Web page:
This is a guest post from reader Andy C in Wellington.
Over the past year, the Wellington City Council has started to get serious about brightening up some of our inner-city laneways. According to the Council, they have identified a total of 72 lanes and arcades in the centre of Wellington that could be improved. The plan is now to connect as many of them as possible into “a funky pedestrian network”.
The catalyst for this seems to have been the decision to turn Bond St (which leads onto Willis St, one of the busiest streets for buses in town) from a little through street into a dead end. As a test case it has been a resounding success, with the street itself being painted with bring red polka dots, and a shipping container being used to house an assortment of outdoor furniture and planter boxes that get laid out each day. And from what I have seen, it seems to get good use.
So late last year the Council began to work on a number of other laneways as well – and the results are starting to look pretty darn impressive.
Mason’s lane was previously a dark, dank and uninviting alley with a set of steep stairs leading between Lambton Quay and the Terrace. While not finished, the shot below shows the changes underway. Simply by removing the canopy, freshening up the concrete underfoot, and putting in a small living wall at the back right, along with some funky lights, the place already feels much nicer.
The other area that has taken my fancy is the work being done around Eva and Dixon Streets by the old Hannah’s shoe factory. The Hannah’s Factory was one of the earliest inner-city apartment conversions that I can recall in Wellington, and the changes in this area include an overhead light show, a massive chandelier, themed car parks and (apparently) a machine shooting bubbles from the Six Barrel Soda Company. In my image below you can see the first of the car parks to be painted as shoe boxes (which is a great metaphor I have to say).
Unfortunately, not everyone seems to be a fan. According to the Wellingtonian newspaper Lambton ward councillor Mark Peck said some retailers had told him the [Bond St] pop-up area was discriminatory.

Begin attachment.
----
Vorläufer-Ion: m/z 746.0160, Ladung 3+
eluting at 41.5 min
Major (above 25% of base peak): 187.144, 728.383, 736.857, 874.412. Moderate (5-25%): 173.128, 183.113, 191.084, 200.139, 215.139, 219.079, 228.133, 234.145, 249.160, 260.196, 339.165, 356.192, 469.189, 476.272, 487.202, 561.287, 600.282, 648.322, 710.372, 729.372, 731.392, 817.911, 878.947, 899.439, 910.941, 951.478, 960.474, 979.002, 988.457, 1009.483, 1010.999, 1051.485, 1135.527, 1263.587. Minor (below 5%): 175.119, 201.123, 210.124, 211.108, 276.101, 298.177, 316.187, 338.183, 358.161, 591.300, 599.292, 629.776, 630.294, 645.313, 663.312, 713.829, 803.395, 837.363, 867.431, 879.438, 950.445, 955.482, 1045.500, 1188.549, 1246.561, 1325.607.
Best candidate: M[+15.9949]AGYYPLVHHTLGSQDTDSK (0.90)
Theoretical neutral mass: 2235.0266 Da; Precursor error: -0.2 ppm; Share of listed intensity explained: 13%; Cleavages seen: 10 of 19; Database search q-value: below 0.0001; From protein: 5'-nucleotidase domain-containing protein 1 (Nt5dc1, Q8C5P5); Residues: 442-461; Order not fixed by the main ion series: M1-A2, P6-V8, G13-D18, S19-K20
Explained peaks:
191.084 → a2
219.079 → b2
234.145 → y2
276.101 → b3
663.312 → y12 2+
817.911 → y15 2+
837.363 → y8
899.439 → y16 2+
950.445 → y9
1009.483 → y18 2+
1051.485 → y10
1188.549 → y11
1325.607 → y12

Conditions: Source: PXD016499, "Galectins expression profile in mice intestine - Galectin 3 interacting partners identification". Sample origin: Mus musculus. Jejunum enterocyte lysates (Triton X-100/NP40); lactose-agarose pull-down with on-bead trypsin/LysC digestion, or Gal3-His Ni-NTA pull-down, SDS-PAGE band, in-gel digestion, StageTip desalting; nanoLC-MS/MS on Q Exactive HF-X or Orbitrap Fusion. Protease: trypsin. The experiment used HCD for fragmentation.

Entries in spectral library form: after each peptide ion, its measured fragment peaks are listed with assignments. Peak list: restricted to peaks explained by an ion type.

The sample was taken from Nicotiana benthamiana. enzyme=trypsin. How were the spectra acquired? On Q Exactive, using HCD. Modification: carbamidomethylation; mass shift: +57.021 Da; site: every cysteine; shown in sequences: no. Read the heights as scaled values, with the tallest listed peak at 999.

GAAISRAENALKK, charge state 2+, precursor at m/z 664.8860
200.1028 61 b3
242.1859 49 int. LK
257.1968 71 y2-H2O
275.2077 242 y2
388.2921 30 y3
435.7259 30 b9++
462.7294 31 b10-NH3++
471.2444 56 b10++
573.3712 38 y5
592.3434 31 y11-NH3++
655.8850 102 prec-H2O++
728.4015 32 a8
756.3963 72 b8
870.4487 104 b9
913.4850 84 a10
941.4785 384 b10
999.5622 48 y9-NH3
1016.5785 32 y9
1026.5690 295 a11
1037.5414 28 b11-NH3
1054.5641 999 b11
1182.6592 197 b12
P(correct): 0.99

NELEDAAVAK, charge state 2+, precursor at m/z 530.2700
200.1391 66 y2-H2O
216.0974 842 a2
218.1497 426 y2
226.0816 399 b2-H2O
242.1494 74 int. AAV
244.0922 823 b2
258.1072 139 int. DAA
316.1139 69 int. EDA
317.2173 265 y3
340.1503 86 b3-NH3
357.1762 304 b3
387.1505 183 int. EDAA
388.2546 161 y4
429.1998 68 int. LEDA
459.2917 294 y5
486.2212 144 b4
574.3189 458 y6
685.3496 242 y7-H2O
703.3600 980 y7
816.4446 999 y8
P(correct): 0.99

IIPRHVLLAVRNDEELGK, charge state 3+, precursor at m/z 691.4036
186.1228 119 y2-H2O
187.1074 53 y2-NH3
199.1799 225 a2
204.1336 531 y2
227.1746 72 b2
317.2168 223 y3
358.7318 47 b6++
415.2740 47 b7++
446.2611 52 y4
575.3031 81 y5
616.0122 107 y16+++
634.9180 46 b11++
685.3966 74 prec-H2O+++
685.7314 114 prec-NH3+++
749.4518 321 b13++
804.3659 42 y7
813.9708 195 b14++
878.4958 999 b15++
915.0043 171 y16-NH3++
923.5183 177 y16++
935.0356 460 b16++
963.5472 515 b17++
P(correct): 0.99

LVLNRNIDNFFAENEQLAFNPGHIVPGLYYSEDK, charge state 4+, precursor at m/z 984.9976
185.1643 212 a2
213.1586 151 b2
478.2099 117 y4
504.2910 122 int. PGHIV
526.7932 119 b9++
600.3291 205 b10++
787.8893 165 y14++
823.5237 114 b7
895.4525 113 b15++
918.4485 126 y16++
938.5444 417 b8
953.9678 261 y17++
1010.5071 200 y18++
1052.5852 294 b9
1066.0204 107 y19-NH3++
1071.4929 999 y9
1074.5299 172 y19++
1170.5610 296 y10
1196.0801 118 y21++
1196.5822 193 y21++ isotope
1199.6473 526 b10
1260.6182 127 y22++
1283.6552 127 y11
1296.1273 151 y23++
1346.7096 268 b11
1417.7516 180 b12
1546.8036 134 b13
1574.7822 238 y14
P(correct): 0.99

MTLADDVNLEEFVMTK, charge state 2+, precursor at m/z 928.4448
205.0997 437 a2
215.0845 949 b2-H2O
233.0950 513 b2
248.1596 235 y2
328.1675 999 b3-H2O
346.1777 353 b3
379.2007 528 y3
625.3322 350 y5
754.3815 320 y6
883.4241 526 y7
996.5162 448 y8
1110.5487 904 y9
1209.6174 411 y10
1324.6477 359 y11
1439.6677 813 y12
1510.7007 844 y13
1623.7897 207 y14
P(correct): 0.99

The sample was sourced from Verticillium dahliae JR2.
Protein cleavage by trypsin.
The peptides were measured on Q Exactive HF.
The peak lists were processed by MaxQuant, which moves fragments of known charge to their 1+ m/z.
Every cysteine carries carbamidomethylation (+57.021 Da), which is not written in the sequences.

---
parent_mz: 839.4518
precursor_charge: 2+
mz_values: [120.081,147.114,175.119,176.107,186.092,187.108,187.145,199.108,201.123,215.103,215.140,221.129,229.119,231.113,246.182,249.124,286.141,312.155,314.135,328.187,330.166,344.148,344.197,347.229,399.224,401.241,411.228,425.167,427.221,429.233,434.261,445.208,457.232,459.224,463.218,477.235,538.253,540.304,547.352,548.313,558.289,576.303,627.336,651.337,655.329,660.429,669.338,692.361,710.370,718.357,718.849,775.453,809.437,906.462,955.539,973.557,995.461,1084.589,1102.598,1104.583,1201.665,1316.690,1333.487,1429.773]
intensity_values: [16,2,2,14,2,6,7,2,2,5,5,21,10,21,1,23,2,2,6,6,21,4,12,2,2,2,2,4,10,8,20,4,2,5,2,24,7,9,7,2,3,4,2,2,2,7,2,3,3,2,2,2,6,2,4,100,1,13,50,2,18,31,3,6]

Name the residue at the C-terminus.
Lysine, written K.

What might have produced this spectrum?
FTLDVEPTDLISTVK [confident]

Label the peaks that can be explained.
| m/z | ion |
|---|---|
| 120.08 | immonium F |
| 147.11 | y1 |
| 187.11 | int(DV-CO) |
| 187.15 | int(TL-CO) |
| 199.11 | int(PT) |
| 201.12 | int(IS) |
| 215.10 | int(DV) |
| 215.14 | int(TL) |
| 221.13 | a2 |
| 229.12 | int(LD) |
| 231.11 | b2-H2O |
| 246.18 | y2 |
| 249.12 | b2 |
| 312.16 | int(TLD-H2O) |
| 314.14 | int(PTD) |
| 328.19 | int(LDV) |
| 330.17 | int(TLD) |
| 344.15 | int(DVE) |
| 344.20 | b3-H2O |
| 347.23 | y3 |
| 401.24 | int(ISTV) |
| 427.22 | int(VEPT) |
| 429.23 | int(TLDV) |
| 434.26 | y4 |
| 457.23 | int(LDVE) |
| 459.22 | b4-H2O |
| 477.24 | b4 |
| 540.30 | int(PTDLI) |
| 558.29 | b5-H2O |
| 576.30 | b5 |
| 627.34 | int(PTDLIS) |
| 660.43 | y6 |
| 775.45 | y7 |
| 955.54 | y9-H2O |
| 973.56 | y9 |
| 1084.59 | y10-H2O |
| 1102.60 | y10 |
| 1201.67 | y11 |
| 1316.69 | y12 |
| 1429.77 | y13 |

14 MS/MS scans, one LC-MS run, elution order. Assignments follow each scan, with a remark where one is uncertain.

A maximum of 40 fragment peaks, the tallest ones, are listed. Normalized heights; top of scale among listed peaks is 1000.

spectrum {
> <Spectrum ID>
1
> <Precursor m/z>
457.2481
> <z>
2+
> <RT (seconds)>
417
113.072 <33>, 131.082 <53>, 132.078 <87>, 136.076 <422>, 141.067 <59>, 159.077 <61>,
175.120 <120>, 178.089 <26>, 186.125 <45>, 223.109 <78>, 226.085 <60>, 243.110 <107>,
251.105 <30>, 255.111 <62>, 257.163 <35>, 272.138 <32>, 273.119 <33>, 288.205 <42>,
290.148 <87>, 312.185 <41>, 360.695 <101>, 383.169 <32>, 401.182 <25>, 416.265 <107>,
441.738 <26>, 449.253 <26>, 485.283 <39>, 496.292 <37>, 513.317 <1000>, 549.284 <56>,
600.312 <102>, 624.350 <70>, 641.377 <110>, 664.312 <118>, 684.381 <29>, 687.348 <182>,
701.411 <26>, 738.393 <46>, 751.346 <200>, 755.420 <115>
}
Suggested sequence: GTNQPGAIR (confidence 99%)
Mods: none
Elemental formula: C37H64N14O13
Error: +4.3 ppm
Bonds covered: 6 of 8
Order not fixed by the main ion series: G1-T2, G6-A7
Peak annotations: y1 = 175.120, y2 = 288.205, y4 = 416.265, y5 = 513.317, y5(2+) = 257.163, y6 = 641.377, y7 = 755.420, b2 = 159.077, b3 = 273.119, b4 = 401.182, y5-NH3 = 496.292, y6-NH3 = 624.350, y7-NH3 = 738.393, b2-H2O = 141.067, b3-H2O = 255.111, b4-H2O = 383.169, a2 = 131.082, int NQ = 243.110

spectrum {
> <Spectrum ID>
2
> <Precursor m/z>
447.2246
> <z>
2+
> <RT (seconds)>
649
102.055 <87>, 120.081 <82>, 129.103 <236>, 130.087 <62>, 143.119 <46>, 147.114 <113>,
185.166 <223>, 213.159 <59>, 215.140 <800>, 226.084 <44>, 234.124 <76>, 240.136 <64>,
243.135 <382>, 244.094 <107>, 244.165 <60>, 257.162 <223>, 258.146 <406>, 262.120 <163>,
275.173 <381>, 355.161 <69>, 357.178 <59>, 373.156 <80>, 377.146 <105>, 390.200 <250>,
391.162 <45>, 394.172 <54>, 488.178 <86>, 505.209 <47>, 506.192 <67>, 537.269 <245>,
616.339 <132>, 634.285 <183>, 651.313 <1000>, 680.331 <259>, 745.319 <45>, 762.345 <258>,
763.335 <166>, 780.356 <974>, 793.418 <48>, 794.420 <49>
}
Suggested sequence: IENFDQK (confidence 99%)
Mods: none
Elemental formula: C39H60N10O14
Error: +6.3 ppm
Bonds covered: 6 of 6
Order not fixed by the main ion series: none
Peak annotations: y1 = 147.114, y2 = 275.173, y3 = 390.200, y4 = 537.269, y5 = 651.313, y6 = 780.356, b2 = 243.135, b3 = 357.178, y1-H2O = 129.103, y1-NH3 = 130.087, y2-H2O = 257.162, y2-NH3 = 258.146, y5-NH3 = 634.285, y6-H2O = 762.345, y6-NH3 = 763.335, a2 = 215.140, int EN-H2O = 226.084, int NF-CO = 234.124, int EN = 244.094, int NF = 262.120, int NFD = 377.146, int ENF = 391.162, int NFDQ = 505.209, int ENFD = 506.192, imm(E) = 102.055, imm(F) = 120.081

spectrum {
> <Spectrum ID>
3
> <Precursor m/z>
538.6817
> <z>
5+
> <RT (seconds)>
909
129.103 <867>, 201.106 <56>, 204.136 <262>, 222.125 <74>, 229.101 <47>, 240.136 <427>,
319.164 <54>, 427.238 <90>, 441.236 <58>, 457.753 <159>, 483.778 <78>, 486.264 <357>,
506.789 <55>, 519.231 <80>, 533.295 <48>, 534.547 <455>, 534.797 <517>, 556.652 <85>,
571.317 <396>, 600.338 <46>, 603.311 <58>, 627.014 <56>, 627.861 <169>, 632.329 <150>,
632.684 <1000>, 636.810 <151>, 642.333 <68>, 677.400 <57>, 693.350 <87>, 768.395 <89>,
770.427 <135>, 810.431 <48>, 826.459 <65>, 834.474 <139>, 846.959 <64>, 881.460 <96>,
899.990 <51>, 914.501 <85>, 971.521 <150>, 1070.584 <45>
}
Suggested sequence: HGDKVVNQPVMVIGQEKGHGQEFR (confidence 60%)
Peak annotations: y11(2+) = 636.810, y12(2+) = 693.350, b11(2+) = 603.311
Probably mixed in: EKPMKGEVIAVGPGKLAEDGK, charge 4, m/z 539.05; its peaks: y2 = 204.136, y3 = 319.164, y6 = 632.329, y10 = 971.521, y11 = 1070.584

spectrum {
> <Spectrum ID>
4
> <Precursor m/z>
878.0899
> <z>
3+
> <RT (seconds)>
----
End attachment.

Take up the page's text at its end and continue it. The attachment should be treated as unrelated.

“Spending $100,000 of ratepayers’ money to temporarily enhance Bond St with a pop-up display makes fish of them and fowl of the rest,” Peck said, who owns a competing cafe nearby.
“Council has no business wasting ratepayer money on these sort of feel-good interventions that act as a subsidy to the businesses lucky enough to be in the vicinity,” Peck said. “This action is hurting hardworking business. The sooner it comes to its senses and takes down this abomination, the better.”
I’m not sure if Mark still stands by those comments from last year, but if he does, then I’m a little worried to be honest. I thought he’d be all for an innovation that brings more foot traffic nearby…
As someone who regularly walks around the inner-city I have to say these improvements are making a fantastic change for pedestrians, and giving the city a bit more life. And to check out some of the bigger plans, the Dom Post ran a series of sketches from the Council last year. All I can say is, if the real thing is only half as impressive as these images it will be worth rate payer’s money.
So credit where it is due. While the Council may be madly pursuing an unrealistic dream of a longer Wellington airport runway, in this instance at least, they seem to be getting it right. I can’t wait for the day when focusing on pedestrains in the inner-city just becomes normal.